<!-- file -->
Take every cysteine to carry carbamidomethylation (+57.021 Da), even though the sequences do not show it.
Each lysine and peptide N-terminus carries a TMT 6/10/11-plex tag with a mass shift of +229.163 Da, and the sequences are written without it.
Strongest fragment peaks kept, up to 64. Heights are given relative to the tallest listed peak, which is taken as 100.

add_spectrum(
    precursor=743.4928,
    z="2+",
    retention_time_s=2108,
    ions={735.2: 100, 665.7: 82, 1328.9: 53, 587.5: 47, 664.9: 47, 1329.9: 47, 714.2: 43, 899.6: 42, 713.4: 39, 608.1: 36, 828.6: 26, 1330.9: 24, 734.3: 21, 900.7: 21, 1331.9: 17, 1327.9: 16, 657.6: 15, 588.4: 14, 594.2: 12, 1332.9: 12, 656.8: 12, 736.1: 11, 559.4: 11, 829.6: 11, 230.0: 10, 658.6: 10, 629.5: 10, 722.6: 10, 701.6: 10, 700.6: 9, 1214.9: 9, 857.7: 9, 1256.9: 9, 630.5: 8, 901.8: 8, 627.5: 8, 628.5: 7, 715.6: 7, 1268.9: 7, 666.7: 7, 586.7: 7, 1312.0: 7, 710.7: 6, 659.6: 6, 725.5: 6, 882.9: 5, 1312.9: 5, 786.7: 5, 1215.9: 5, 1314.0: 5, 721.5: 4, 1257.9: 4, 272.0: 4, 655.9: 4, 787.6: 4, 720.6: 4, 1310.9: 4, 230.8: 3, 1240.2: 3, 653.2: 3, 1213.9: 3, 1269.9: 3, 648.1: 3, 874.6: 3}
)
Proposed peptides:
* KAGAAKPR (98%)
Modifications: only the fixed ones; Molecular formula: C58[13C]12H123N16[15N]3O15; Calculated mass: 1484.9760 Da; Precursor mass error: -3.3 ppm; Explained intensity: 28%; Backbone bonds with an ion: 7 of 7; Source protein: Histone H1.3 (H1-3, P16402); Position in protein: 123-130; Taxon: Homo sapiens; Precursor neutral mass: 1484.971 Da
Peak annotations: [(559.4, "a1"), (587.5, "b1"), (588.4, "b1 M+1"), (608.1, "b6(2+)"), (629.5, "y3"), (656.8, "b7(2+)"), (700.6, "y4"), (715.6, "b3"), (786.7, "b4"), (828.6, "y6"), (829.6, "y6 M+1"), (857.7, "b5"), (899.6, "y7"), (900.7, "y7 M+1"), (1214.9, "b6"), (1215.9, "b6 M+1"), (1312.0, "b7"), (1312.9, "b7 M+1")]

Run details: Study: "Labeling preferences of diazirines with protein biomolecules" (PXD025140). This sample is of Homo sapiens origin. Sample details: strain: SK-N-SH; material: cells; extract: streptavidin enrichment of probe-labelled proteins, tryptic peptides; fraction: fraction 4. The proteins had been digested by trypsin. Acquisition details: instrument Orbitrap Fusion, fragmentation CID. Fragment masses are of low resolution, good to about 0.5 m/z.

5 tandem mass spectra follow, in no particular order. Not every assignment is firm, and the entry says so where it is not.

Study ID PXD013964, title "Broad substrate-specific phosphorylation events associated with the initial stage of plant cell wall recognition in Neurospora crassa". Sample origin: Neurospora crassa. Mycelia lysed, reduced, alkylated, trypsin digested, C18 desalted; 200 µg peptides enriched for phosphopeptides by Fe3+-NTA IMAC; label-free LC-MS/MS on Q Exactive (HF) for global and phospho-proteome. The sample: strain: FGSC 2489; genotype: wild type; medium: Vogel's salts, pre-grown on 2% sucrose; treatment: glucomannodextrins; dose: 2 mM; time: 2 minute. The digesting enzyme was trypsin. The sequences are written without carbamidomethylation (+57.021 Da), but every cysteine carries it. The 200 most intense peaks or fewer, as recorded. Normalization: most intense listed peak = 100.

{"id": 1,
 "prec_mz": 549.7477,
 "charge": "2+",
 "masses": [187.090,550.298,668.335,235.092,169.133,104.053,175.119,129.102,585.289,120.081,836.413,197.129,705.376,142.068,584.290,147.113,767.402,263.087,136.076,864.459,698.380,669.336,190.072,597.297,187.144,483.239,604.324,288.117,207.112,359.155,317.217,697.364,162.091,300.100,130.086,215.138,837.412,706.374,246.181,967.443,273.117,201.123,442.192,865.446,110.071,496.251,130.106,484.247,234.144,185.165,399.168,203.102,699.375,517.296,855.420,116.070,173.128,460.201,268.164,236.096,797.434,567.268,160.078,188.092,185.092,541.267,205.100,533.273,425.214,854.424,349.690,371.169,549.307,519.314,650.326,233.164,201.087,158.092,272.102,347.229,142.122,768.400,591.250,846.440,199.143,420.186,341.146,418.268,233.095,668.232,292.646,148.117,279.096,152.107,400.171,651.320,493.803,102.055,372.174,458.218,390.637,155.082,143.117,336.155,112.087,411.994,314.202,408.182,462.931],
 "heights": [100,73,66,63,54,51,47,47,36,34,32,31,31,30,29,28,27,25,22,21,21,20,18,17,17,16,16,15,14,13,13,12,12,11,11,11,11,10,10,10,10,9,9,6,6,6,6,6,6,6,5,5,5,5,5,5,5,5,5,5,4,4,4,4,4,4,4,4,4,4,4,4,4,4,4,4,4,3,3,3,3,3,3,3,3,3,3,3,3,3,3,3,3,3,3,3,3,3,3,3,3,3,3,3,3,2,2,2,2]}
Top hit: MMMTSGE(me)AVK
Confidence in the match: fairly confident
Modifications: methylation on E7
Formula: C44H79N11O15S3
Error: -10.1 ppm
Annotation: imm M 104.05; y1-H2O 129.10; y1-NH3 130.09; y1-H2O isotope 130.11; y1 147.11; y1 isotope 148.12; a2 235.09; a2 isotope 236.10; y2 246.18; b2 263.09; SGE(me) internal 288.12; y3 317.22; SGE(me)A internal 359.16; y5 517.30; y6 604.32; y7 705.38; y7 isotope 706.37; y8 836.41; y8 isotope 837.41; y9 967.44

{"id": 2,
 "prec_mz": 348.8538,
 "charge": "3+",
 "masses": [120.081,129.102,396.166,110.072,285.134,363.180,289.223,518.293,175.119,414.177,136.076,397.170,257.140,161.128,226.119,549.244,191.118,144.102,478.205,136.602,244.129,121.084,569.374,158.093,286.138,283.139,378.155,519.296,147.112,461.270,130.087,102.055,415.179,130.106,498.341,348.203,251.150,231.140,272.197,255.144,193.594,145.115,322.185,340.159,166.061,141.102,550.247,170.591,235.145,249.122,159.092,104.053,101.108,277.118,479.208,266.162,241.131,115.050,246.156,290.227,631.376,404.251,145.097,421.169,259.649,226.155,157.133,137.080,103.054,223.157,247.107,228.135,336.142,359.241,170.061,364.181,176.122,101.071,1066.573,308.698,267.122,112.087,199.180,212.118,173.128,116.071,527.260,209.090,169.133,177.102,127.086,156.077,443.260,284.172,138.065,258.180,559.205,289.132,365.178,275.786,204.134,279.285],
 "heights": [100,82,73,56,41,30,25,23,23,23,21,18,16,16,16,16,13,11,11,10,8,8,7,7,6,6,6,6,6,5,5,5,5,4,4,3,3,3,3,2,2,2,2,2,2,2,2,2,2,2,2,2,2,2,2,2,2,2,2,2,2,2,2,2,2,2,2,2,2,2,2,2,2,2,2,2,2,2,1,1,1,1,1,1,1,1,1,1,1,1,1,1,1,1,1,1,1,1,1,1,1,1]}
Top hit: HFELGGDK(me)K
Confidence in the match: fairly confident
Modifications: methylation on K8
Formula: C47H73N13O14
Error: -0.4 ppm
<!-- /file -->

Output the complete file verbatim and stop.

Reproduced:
Take every cysteine to carry carbamidomethylation (+57.021 Da), even though the sequences do not show it.
Each lysine and peptide N-terminus carries a TMT 6/10/11-plex tag with a mass shift of +229.163 Da, and the sequences are written without it.
Strongest fragment peaks kept, up to 64. Heights are given relative to the tallest listed peak, which is taken as 100.

add_spectrum(
    precursor=743.4928,
    z="2+",
    retention_time_s=2108,
    ions={735.2: 100, 665.7: 82, 1328.9: 53, 587.5: 47, 664.9: 47, 1329.9: 47, 714.2: 43, 899.6: 42, 713.4: 39, 608.1: 36, 828.6: 26, 1330.9: 24, 734.3: 21, 900.7: 21, 1331.9: 17, 1327.9: 16, 657.6: 15, 588.4: 14, 594.2: 12, 1332.9: 12, 656.8: 12, 736.1: 11, 559.4: 11, 829.6: 11, 230.0: 10, 658.6: 10, 629.5: 10, 722.6: 10, 701.6: 10, 700.6: 9, 1214.9: 9, 857.7: 9, 1256.9: 9, 630.5: 8, 901.8: 8, 627.5: 8, 628.5: 7, 715.6: 7, 1268.9: 7, 666.7: 7, 586.7: 7, 1312.0: 7, 710.7: 6, 659.6: 6, 725.5: 6, 882.9: 5, 1312.9: 5, 786.7: 5, 1215.9: 5, 1314.0: 5, 721.5: 4, 1257.9: 4, 272.0: 4, 655.9: 4, 787.6: 4, 720.6: 4, 1310.9: 4, 230.8: 3, 1240.2: 3, 653.2: 3, 1213.9: 3, 1269.9: 3, 648.1: 3, 874.6: 3}
)
Proposed peptides:
* KAGAAKPR (98%)
Modifications: only the fixed ones; Molecular formula: C58[13C]12H123N16[15N]3O15; Calculated mass: 1484.9760 Da; Precursor mass error: -3.3 ppm; Explained intensity: 28%; Backbone bonds with an ion: 7 of 7; Source protein: Histone H1.3 (H1-3, P16402); Position in protein: 123-130; Taxon: Homo sapiens; Precursor neutral mass: 1484.971 Da
Peak annotations: [(559.4, "a1"), (587.5, "b1"), (588.4, "b1 M+1"), (608.1, "b6(2+)"), (629.5, "y3"), (656.8, "b7(2+)"), (700.6, "y4"), (715.6, "b3"), (786.7, "b4"), (828.6, "y6"), (829.6, "y6 M+1"), (857.7, "b5"), (899.6, "y7"), (900.7, "y7 M+1"), (1214.9, "b6"), (1215.9, "b6 M+1"), (1312.0, "b7"), (1312.9, "b7 M+1")]

Run details: Study: "Labeling preferences of diazirines with protein biomolecules" (PXD025140). This sample is of Homo sapiens origin. Sample details: strain: SK-N-SH; material: cells; extract: streptavidin enrichment of probe-labelled proteins, tryptic peptides; fraction: fraction 4. The proteins had been digested by trypsin. Acquisition details: instrument Orbitrap Fusion, fragmentation CID. Fragment masses are of low resolution, good to about 0.5 m/z.

5 tandem mass spectra follow, in no particular order. Not every assignment is firm, and the entry says so where it is not.

Study ID PXD013964, title "Broad substrate-specific phosphorylation events associated with the initial stage of plant cell wall recognition in Neurospora crassa". Sample origin: Neurospora crassa. Mycelia lysed, reduced, alkylated, trypsin digested, C18 desalted; 200 µg peptides enriched for phosphopeptides by Fe3+-NTA IMAC; label-free LC-MS/MS on Q Exactive (HF) for global and phospho-proteome. The sample: strain: FGSC 2489; genotype: wild type; medium: Vogel's salts, pre-grown on 2% sucrose; treatment: glucomannodextrins; dose: 2 mM; time: 2 minute. The digesting enzyme was trypsin. The sequences are written without carbamidomethylation (+57.021 Da), but every cysteine carries it. The 200 most intense peaks or fewer, as recorded. Normalization: most intense listed peak = 100.

{"id": 1,
 "prec_mz": 549.7477,
 "charge": "2+",
 "masses": [187.090,550.298,668.335,235.092,169.133,104.053,175.119,129.102,585.289,120.081,836.413,197.129,705.376,142.068,584.290,147.113,767.402,263.087,136.076,864.459,698.380,669.336,190.072,597.297,187.144,483.239,604.324,288.117,207.112,359.155,317.217,697.364,162.091,300.100,130.086,215.138,837.412,706.374,246.181,967.443,273.117,201.123,442.192,865.446,110.071,496.251,130.106,484.247,234.144,185.165,399.168,203.102,699.375,517.296,855.420,116.070,173.128,460.201,268.164,236.096,797.434,567.268,160.078,188.092,185.092,541.267,205.100,533.273,425.214,854.424,349.690,371.169,549.307,519.314,650.326,233.164,201.087,158.092,272.102,347.229,142.122,768.400,591.250,846.440,199.143,420.186,341.146,418.268,233.095,668.232,292.646,148.117,279.096,152.107,400.171,651.320,493.803,102.055,372.174,458.218,390.637,155.082,143.117,336.155,112.087,411.994,314.202,408.182,462.931],
 "heights": [100,73,66,63,54,51,47,47,36,34,32,31,31,30,29,28,27,25,22,21,21,20,18,17,17,16,16,15,14,13,13,12,12,11,11,11,11,10,10,10,10,9,9,6,6,6,6,6,6,6,5,5,5,5,5,5,5,5,5,5,4,4,4,4,4,4,4,4,4,4,4,4,4,4,4,4,4,3,3,3,3,3,3,3,3,3,3,3,3,3,3,3,3,3,3,3,3,3,3,3,3,3,3,3,3,2,2,2,2]}
Top hit: MMMTSGE(me)AVK
Confidence in the match: fairly confident
Modifications: methylation on E7
Formula: C44H79N11O15S3
Error: -10.1 ppm
Annotation: imm M 104.05; y1-H2O 129.10; y1-NH3 130.09; y1-H2O isotope 130.11; y1 147.11; y1 isotope 148.12; a2 235.09; a2 isotope 236.10; y2 246.18; b2 263.09; SGE(me) internal 288.12; y3 317.22; SGE(me)A internal 359.16; y5 517.30; y6 604.32; y7 705.38; y7 isotope 706.37; y8 836.41; y8 isotope 837.41; y9 967.44

{"id": 2,
 "prec_mz": 348.8538,
 "charge": "3+",
 "masses": [120.081,129.102,396.166,110.072,285.134,363.180,289.223,518.293,175.119,414.177,136.076,397.170,257.140,161.128,226.119,549.244,191.118,144.102,478.205,136.602,244.129,121.084,569.374,158.093,286.138,283.139,378.155,519.296,147.112,461.270,130.087,102.055,415.179,130.106,498.341,348.203,251.150,231.140,272.197,255.144,193.594,145.115,322.185,340.159,166.061,141.102,550.247,170.591,235.145,249.122,159.092,104.053,101.108,277.118,479.208,266.162,241.131,115.050,246.156,290.227,631.376,404.251,145.097,421.169,259.649,226.155,157.133,137.080,103.054,223.157,247.107,228.135,336.142,359.241,170.061,364.181,176.122,101.071,1066.573,308.698,267.122,112.087,199.180,212.118,173.128,116.071,527.260,209.090,169.133,177.102,127.086,156.077,443.260,284.172,138.065,258.180,559.205,289.132,365.178,275.786,204.134,279.285],
 "heights": [100,82,73,56,41,30,25,23,23,23,21,18,16,16,16,16,13,11,11,10,8,8,7,7,6,6,6,6,6,5,5,5,5,4,4,3,3,3,3,2,2,2,2,2,2,2,2,2,2,2,2,2,2,2,2,2,2,2,2,2,2,2,2,2,2,2,2,2,2,2,2,2,2,2,2,2,2,2,1,1,1,1,1,1,1,1,1,1,1,1,1,1,1,1,1,1,1,1,1,1,1,1]}
Top hit: HFELGGDK(me)K
Confidence in the match: fairly confident
Modifications: methylation on K8
Formula: C47H73N13O14
Error: -0.4 ppm